The Eviction Ban U-Turn. What does it mean?

On Friday 21st August, the Government announced that it would extend the eviction ban, originally due to end on 23rd August, for a further four weeks. It also introduced a minimum six-month notice period for landlords who wish to evict their tenants in England.

In summary, this is what it means to agents, landlords and tenants according to the Law Society:

  • Courts are neither hearing nor progressing applications for possession orders made by landlords before March 24;
  • This applies to all private or social housing tenancies as well as licenses falling under the Protection from Eviction Act 1977;
  • The stay applies to England and Wales;
  • There are exceptions: these include applications for possession against trespassers and applications for case management directions which have been agreed by all parties;
  • Schedule 29 Coronavirus Act 2020 also remains in force until September 30. Under this Act, landlords must provide tenants with a notice period of six months when issuing a notice seeking possession;
  • Tenants are still obliged to pay rent during this period. If they are unable to do so, the government encourages open and honest conversations between the landlord and tenant about the tenant’s ability to pay rent.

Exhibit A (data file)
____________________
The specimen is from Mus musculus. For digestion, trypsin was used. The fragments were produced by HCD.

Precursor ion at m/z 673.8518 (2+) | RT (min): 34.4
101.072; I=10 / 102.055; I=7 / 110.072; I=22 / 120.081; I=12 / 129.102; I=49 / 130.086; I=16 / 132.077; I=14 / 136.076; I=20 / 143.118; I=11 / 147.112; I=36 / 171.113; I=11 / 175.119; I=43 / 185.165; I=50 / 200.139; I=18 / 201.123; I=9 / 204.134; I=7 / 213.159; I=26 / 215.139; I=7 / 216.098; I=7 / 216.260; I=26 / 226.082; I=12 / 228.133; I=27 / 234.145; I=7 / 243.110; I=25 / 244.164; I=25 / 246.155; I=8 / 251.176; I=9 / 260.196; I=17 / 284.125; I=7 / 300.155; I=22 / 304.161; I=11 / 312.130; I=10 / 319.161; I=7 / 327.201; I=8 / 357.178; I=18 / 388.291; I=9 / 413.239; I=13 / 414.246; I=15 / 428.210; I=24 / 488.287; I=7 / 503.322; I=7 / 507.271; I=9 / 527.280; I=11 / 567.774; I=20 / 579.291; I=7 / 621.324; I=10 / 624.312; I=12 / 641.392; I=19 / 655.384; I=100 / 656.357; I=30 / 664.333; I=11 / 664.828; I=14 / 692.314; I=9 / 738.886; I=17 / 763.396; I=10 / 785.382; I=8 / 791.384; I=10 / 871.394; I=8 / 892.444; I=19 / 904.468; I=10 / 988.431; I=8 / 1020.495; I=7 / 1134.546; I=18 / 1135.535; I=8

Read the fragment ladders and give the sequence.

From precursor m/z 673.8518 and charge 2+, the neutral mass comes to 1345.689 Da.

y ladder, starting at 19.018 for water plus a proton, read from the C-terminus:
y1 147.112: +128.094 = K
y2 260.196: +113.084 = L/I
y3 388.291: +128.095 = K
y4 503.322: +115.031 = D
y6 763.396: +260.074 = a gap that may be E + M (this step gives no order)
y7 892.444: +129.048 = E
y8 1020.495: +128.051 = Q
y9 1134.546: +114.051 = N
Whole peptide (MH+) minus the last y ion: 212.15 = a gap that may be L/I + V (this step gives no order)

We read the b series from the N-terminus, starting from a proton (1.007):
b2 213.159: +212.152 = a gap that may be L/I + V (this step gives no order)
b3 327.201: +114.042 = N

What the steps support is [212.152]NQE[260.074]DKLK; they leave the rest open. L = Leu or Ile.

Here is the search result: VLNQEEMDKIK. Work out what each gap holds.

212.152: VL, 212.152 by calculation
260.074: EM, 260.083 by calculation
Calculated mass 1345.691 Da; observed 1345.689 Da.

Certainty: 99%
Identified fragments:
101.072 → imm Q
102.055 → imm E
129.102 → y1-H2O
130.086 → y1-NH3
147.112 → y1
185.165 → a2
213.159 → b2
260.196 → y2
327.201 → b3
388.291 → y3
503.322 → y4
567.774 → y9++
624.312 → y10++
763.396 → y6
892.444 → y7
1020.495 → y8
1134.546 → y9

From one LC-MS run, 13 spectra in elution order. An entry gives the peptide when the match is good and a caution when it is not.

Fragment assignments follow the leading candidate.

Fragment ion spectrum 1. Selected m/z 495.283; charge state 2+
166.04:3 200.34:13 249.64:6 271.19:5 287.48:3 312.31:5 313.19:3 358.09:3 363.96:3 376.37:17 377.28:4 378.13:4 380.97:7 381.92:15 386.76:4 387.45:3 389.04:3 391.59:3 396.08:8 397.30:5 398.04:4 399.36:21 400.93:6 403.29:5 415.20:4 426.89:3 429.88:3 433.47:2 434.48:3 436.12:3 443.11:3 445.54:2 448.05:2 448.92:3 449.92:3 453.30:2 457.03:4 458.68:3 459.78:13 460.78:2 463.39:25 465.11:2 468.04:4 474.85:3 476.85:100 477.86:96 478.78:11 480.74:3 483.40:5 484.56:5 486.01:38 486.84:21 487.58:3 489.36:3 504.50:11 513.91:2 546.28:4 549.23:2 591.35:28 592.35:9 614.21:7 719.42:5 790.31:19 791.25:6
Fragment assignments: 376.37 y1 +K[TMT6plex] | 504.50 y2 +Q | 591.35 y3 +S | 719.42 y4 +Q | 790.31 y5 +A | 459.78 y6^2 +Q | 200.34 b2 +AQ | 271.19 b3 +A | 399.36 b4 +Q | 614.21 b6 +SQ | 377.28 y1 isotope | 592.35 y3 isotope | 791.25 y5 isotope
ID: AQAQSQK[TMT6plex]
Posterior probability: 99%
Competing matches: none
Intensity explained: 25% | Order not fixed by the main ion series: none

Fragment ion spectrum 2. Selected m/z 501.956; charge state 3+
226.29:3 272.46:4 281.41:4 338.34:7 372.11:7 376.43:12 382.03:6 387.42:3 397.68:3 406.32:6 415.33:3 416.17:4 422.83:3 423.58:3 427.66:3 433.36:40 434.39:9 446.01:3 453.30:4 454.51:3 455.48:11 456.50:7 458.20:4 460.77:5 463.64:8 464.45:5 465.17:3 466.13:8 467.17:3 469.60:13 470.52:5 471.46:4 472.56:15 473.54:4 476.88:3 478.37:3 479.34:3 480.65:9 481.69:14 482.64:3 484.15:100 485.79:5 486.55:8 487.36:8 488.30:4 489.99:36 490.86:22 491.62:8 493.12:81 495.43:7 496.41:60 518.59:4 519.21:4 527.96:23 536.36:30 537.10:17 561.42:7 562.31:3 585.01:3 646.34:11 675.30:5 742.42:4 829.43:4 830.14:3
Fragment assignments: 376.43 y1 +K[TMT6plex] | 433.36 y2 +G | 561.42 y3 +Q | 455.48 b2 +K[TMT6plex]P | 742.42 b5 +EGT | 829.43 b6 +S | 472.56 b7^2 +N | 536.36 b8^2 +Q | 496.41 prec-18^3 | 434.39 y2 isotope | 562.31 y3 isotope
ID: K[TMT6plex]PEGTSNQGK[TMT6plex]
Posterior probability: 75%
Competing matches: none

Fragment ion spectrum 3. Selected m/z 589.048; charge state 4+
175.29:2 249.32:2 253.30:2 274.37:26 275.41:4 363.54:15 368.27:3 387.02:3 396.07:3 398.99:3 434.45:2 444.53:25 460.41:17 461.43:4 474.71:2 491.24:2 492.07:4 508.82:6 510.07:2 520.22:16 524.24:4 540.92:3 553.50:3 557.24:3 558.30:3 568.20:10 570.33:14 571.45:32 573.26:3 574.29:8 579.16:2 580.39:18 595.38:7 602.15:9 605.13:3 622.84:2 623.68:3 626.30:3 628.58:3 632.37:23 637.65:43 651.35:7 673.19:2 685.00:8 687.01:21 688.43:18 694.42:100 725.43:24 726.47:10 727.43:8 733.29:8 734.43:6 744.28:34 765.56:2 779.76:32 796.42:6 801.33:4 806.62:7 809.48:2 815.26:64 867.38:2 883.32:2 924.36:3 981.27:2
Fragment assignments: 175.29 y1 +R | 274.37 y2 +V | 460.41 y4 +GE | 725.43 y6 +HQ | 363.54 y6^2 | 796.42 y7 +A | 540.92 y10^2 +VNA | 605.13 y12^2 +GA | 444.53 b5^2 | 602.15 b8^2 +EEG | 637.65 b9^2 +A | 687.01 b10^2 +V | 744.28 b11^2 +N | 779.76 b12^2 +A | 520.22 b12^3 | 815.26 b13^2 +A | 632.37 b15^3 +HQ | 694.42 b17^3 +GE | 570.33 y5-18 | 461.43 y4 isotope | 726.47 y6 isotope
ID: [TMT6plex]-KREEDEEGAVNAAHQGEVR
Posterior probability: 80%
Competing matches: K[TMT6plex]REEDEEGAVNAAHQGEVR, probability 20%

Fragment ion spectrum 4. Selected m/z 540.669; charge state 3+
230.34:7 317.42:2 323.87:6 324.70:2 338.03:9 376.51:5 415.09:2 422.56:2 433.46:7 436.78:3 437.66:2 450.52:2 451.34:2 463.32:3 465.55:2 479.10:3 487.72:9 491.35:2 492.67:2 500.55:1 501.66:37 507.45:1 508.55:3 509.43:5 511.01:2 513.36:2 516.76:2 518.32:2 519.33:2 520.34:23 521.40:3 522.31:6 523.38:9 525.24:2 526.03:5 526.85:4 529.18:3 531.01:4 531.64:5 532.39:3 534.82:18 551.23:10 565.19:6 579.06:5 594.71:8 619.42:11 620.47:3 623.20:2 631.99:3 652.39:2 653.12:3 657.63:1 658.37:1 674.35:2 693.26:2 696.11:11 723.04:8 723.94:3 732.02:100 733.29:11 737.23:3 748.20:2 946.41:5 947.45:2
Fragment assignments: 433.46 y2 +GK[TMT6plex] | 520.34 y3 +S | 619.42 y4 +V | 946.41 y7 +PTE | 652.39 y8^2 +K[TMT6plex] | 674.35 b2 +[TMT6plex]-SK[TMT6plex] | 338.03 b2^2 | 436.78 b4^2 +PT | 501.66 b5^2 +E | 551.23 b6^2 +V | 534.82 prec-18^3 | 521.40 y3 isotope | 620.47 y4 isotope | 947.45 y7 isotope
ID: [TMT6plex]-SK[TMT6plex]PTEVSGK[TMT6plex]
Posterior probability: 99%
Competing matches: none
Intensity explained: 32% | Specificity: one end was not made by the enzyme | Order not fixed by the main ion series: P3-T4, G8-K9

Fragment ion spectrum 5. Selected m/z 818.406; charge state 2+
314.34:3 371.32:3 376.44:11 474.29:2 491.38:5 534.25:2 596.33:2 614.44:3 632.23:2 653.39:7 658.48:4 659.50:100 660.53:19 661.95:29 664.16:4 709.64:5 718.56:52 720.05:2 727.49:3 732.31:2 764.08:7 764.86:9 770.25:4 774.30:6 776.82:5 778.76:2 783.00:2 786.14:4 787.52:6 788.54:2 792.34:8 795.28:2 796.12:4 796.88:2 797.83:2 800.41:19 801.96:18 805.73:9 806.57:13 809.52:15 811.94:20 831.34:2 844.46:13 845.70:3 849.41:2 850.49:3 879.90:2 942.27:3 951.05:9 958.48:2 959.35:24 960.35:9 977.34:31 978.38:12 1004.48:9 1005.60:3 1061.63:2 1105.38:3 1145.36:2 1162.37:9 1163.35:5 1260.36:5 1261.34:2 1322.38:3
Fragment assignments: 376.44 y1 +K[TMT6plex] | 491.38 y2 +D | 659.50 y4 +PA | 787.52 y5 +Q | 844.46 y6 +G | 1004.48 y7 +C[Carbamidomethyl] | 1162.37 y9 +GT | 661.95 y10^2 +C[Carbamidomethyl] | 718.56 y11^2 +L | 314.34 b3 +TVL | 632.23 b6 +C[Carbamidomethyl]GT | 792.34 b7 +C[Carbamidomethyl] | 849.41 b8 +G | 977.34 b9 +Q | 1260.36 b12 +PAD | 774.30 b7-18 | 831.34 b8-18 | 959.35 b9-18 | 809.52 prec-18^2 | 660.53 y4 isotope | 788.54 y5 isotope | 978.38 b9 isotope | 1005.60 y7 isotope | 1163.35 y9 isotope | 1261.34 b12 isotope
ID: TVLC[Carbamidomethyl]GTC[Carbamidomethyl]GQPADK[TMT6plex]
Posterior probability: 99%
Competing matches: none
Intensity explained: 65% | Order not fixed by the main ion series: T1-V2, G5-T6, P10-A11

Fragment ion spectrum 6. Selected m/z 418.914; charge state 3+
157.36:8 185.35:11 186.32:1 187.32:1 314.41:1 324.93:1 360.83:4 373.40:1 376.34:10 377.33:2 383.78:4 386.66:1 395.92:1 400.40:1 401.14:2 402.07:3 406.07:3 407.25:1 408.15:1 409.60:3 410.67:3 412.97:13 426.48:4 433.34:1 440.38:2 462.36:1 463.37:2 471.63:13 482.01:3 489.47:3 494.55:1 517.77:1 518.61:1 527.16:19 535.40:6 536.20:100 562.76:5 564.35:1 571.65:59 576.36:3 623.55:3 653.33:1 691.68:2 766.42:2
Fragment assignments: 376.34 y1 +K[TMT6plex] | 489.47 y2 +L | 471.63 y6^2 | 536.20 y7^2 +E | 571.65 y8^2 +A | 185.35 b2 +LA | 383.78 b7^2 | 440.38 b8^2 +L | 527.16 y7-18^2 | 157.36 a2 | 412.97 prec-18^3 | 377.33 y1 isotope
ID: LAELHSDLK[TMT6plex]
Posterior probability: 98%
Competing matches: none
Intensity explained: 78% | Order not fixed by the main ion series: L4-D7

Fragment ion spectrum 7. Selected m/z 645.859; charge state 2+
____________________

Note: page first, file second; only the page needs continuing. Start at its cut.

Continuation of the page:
The Government Announcement in Full

Here is the full Government statement as released on Friday afternoon:

Renters affected by coronavirus will continue to be protected after the government extended the ban on evictions for another 4 weeks, meaning in total no legal evictions will have taken place for 6 months, Housing Secretary Robert Jenrick has announced today (21 August 2020).

The government also intends to give tenants greater protection from eviction over the winter by requiring landlords to provide tenants with 6 months’ notice in all bar those cases raising other serious issues such as those involving anti-social behaviour and domestic abuse perpetrators, until at least the end of March.

The government will keep these measures under review with decisions guided by the latest public health advice.

When courts do resume eviction hearings they will carefully prioritise the most egregious cases, ensuring landlords are able to progress the most serious cases, such as those involving anti-social behaviour and other crimes, as well as where landlords have not received rent for over a year and would otherwise face unmanageable debts.